Back at the campsite, there was a surprise waiting for us. Apparently all the attention of last evening wasn’t just because we were tourists camping out in winter. It was also because I was Finnish. As we arrived to the bar, some familiar sounding babbling from among all the Portuguese floated to my ears. There were other Finns there, at the furthest edge of Europe! Apparently there are a couple of Finns living there in Fajã Grande and they had gotten the notice of us camping almost instantly, and came to take a look if the rumor had any base in reality.

After some chitting and chatting we were invited for a dinner the home of one of these Finns. We learned that one of them had been living voluntarily outside of the safety net of the society in Fajã Grande in a hobbit hole for 12 years already and his friend had moved just a couple of years back. Inspiring stories we heard from them and enjoyed a very delicious meal too!

The camping at Fajã Grande became our home for the holiday. From there on out we did small excursion and hiked some distances when the weather allowed and nobody was dying out of fever. The island’s shores are littered with beautiful villages, connected by picturesque fishermen’s trails. Along those trails you can easily walk the complete length of the western coast. The eastern side is a little less hikable, but there are loops there too.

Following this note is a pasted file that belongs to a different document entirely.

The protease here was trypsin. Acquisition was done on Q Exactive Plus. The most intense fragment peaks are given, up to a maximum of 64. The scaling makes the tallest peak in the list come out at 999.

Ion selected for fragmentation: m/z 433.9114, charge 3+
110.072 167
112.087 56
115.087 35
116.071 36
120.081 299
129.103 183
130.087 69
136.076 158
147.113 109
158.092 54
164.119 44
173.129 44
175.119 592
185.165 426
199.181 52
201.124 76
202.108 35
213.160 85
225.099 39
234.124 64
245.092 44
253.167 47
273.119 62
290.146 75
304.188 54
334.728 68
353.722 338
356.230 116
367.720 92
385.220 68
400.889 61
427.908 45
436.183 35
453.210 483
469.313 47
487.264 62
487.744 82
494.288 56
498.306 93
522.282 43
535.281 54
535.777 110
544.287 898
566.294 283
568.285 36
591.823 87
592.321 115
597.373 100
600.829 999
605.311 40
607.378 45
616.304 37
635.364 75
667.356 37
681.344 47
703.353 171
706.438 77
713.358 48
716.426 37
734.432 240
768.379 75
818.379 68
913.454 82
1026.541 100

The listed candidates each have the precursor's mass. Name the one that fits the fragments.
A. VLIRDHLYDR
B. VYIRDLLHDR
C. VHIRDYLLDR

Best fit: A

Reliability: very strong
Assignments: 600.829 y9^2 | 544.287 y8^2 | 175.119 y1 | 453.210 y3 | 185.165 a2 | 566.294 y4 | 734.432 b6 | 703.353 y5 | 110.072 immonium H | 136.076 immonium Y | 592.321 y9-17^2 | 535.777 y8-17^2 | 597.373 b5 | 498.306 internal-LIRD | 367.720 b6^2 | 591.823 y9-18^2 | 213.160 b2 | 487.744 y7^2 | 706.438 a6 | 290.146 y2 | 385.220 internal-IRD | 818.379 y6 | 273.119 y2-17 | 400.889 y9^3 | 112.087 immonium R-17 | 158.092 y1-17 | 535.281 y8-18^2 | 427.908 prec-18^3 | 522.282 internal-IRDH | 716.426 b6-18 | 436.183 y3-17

I loved the contrast between the paradise-like coastal areas and the rough and rugged highlands with the volcanic cones and lakes, often wrapped in clouds. You could almost think you are on another island altogether. On the coast the weather is relatively gentle, and sunny days are plentiful, as on the middle of the island the clouds hang low, leaving the visibility down to few meters and the air cool. No surprise that all the villages are right at the shore and the highlands are inhabited mainly by cows.